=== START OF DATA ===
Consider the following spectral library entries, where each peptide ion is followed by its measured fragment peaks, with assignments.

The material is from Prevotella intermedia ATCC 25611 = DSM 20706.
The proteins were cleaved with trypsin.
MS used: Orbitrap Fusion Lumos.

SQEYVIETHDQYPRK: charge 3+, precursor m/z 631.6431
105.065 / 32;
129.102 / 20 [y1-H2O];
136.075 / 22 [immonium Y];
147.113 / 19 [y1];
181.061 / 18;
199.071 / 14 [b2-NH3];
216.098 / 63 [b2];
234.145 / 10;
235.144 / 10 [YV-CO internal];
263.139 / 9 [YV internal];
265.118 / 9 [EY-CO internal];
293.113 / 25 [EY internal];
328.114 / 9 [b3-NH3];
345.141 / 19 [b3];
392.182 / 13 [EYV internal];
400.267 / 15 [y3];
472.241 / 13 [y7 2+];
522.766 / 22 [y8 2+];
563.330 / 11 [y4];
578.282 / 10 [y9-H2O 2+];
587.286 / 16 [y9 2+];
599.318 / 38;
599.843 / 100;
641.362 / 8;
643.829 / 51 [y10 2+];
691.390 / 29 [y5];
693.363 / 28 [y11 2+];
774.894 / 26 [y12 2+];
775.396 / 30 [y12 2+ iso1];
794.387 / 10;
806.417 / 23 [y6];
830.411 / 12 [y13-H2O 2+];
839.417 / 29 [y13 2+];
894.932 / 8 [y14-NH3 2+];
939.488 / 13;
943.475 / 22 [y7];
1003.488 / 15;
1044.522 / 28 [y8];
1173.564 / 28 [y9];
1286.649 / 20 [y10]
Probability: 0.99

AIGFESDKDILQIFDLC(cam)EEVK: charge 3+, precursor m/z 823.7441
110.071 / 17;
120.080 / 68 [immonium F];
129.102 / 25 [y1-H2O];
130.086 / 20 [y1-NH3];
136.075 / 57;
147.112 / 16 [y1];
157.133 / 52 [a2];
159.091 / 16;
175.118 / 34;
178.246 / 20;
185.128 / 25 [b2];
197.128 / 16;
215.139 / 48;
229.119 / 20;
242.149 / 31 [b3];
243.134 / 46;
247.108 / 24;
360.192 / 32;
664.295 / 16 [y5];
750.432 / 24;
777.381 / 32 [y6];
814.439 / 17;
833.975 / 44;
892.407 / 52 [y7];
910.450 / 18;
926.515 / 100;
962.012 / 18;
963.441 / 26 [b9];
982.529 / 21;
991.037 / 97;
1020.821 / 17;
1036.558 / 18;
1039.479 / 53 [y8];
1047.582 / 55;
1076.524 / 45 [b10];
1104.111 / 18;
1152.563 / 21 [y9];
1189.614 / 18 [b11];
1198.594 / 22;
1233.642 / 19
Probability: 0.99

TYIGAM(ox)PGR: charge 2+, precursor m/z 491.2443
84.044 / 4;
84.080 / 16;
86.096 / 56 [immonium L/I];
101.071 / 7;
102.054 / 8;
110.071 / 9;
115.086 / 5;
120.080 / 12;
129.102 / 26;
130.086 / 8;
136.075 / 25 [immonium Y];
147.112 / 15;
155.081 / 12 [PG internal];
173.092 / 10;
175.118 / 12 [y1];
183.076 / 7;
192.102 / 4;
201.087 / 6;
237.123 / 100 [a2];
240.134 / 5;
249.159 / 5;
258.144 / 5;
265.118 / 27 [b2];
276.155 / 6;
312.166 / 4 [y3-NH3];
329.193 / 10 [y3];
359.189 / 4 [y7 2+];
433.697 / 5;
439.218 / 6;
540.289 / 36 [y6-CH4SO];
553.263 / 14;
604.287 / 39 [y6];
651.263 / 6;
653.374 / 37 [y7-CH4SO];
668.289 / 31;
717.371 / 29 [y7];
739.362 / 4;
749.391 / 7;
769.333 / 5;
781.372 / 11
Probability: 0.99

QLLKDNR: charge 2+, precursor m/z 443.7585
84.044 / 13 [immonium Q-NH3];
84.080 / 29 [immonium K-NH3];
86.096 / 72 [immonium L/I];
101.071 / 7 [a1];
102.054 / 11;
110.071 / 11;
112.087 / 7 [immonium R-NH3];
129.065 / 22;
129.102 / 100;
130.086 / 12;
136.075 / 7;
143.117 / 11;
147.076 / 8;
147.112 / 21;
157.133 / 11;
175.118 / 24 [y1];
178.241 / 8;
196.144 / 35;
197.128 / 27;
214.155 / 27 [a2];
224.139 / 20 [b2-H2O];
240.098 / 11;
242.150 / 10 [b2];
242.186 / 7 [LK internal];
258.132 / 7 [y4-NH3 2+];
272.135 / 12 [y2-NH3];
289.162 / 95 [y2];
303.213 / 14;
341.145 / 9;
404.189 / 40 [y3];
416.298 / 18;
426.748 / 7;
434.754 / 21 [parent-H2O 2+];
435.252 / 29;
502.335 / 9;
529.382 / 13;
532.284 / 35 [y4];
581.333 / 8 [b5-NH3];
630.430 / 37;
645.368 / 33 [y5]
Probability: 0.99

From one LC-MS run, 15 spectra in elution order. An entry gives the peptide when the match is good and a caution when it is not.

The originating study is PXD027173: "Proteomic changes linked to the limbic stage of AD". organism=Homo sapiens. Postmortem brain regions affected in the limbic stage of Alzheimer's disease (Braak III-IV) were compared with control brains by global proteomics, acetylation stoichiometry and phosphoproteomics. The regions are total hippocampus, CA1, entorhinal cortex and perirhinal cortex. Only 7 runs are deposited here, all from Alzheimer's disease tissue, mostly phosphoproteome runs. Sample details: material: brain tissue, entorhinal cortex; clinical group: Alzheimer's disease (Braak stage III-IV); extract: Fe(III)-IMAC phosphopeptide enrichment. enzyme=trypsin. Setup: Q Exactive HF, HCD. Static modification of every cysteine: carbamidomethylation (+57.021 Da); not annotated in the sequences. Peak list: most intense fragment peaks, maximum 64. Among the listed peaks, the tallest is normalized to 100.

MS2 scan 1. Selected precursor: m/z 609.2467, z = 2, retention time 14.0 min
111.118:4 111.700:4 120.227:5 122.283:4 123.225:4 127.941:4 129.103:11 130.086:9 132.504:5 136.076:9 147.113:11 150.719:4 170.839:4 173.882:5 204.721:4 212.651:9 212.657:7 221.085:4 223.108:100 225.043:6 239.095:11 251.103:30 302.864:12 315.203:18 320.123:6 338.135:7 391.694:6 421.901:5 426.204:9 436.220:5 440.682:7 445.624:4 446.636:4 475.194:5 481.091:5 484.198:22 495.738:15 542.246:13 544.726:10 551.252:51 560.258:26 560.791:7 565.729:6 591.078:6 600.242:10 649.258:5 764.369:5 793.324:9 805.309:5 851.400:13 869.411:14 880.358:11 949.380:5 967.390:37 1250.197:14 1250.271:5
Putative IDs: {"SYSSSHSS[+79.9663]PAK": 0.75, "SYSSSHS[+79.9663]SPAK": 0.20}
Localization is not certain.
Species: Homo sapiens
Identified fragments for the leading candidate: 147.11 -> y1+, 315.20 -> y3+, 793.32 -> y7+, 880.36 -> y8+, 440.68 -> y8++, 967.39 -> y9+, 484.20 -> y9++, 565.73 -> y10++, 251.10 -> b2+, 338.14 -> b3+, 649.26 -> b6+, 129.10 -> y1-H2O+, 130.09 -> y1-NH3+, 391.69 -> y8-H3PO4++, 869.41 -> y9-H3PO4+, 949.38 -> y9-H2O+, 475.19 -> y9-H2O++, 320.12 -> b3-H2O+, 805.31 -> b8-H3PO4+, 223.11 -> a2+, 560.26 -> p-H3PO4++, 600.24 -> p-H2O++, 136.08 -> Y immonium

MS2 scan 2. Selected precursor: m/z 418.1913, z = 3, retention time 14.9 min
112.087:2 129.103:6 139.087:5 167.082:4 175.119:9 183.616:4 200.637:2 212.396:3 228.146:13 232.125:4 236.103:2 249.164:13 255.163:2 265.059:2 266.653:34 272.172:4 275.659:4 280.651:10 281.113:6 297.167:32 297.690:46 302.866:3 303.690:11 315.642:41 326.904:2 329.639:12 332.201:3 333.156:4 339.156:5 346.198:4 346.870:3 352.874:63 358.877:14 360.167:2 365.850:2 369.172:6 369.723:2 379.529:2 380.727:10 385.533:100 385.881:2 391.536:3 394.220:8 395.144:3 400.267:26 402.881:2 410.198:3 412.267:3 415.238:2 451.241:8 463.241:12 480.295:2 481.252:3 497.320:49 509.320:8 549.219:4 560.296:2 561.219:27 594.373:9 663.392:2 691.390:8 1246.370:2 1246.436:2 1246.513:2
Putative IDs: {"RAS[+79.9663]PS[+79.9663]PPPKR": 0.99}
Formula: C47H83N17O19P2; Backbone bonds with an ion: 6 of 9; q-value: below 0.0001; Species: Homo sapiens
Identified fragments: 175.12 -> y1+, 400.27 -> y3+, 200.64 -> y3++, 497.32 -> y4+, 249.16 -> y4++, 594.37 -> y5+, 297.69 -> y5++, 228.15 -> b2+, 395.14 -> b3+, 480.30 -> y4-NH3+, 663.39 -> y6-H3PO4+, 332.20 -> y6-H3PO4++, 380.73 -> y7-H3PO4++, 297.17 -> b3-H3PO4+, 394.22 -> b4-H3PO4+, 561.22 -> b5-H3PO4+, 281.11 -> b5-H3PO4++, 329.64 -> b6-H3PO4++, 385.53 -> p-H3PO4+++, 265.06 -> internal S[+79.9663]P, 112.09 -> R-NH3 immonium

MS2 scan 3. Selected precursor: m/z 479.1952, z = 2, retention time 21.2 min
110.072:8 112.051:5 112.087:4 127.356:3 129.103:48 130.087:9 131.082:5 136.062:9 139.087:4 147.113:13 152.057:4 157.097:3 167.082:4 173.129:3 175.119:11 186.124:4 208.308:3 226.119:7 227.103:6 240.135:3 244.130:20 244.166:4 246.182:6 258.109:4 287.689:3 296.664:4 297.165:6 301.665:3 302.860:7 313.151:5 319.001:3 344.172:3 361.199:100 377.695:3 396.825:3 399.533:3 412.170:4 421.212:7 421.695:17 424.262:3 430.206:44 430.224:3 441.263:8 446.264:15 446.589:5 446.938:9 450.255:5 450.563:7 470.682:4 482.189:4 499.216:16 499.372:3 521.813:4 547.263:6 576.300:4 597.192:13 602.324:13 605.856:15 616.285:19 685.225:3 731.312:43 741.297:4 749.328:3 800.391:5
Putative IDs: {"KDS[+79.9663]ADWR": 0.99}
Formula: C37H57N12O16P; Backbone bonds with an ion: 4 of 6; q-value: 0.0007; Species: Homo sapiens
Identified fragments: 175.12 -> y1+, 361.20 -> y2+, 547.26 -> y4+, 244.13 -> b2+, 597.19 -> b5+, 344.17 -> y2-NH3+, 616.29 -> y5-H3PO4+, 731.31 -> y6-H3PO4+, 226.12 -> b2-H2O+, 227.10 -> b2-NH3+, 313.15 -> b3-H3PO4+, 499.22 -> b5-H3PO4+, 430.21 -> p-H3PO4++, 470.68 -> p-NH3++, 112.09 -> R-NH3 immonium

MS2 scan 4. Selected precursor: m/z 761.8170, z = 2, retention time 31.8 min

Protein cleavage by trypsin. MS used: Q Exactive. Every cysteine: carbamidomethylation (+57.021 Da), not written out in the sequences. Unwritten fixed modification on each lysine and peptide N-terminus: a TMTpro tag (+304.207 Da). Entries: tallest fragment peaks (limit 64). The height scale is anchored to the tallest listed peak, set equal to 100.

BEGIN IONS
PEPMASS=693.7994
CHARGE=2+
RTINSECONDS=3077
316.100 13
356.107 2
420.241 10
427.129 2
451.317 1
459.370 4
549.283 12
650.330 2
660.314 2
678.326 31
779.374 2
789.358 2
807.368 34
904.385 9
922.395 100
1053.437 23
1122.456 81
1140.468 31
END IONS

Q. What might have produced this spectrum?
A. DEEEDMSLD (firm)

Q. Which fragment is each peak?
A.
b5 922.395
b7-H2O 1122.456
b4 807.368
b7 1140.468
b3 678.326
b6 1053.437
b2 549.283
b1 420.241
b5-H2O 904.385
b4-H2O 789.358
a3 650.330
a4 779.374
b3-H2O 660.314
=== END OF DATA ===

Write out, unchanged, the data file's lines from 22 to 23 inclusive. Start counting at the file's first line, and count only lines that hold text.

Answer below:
472.241 / 13 [y7 2+];
522.766 / 22 [y8 2+];